It’s hard to think of a time that England have been so excited about their young talents coming through, yet it’s also hard to think of a time that those very wunderkinds have been less successful than they are now.
It’s almost as if you shouldn’t leave the futures of the most exciting generation in years in the hands of Aidy Boothroyd, the man who was sacked by Northampton Town in his last job after failing to come up with a tactic other than hit it long to Adebayo Akinfenwa. For crying out loud, his nickname was ‘Hoofroyd’!
It’s a marriage made in absolute hell, and you only have to look at the atrocious results at tournaments for the evidence. They picked up just one point in the group stage of the 2019 Euros and will be lucky to get the chance to better that this year.
Something needs to change, and with Boothroyd’s contract set to expire this summer, it’s the perfect time to politely thank him for his services and move in a new direction.
There are so many options who would fit better than Boothroyd, so let’s take a look at some of them.
Brought into the Chelsea academy coaching staff as part of Roman Abramovich’s reshuffle in 2004, Edwards is now among the most respected coaches at that level.
He’s a multi-FA Youth Cup winner, leading a Chelsea side widely seen to be one of the finest academy teams in recent memory, and he even has experience with England after helping the Under-18s win the Toulon Tournament in 2017.
With a desire to play attractive football, Edwards has been hugely influential to the Blues’ recent love of academy graduates. He knows his stuff.
While Wellens’ time with Salford City didn’t exactly go to plan, cast your mind back a little further and you’ll see him in charge of a thoroughly entertaining Swindon side.
Favouring a possession-heavy style of play, Wellens turned Swindon into League Two champions before being poached by Salford, where it was rumoured that his love for attacking football actually became a problem.
He loves high-tempo, silky football, making him the kind of manager this England side are crying out for.
Hyper-focused on helping young players reach their potential, Wood has proved to be a popular figure at Manchester United because of his determination to keep the next generation coming through.
His United Under-23s are one of the most exciting teams at academy level, and while having big names like Hannibal Mejbri and Amad Diallo definitely help that, Boothroyd has shown us that talent means nothing unless you’ve got someone capable of putting the pieces together.
Wood is credited as one of the more influential figures in United’s academy rebuild, and England should be all over that.
While Wood has been at the helm of United’s Under-23s and the face of all the recent success, Butt was the mastermind behind the whole operation.
The head of first-team development up until recently, Butt was a leading influence in changing absolutely everything about United’s setup, spending his time improving the pathway from youth football to the senior side. He understands that better than most.
From a coaching point of view, Butt doesn’t have too much to offer. He has coached the reserve team and spent time as an assistant to interim boss Ryan Giggs, but he deserves the chance to add more.
Cooper’s pedigree at youth level is already well known. His Under-17 side reached the final of the 2017 European Championship and won the World Cup a few months later.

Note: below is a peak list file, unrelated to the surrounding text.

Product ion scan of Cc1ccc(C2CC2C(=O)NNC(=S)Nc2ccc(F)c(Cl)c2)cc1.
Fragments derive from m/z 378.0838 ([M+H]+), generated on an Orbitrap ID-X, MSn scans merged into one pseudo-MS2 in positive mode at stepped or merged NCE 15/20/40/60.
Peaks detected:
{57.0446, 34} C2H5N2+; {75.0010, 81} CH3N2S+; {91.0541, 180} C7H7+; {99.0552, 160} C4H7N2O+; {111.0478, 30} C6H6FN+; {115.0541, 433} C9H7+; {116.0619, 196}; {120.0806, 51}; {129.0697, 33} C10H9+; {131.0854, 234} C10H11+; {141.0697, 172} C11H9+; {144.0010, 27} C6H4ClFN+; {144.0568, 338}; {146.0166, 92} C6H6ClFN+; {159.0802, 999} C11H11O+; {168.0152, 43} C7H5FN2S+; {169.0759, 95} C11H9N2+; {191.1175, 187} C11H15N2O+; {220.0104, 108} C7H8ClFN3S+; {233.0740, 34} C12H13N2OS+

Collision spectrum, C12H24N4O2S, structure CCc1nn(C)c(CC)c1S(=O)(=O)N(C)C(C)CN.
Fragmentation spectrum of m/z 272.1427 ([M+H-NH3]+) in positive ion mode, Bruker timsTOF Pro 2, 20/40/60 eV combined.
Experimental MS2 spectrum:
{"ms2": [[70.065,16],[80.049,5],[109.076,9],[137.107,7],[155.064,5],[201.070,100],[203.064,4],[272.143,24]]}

A lot of the players in that side are those struggling for an identity in the current Under-21 setup, and there is seemingly nobody who knows how to get the best out of them more than Cooper.
Now leading Swansea, there’s a reason Premier League teams regularly turn to Cooper when they’re looking to loan out their top talents. Marc Guehi, Rhian Brewster, Freddie Woodman and Conor Gallagher are four of many to have benefited from Cooper’s tutelage.
Simpson would likely have been the first man in line to replace Boothroyd had he not left his position as England Under-20 boss last summer.
In the same year as Cooper’s Under-17 triumph, Simpson was lifting the Under-20 World Cup with his England side – the crowning achievement of one of the most dominant summers of international youth football in history.
He understood what it took to be successful with England, and the Under-21s need someone like that now.
A popular figure among Nottingham Forest fans, Cohen was in charge of an exciting Under-23 side before leaving to join the coaching setup at Luton Town last summer.
He’s a young coach, having only retired in 2018, but he’s learning the ropes quickly, which explains why he was brought over to Luton. The Hatters pride themselves on youth development, and they could tell very quickly that Cohen could help them on that journey.
Given his lack of experience, he’s a bit more of a risky candidate, but let’s not pretend as though he could do any worse than Boothroyd.
After joining the Leeds setup in 2015, Jackson has risen through the ranks at Elland Road and is now impressing in charge of the Under-23s.
On his resume is a league title with Leeds’ Under-18s, and he’s about to lift the Premier League 2 Division Two title in emphatic fashion, building a side who are flying at both ends of the field.
Jackson has been getting the best out of his players and has turned them into winners. That’s all England have ever wanted.
Morris was part of the Chelsea academy when the young Blues won two UEFA Youth Leagues and four FA Youth Cups, and when he took the reins himself in 2017/18, he added another Youth Cup and a Premier League title.
After impressing at academy level, Morris has followed Frank Lampard around at both Derby County and Chelsea, so he has plenty of high-level experience.
He’s looking for a new job, and England should be looking for a new coach. Need I say more?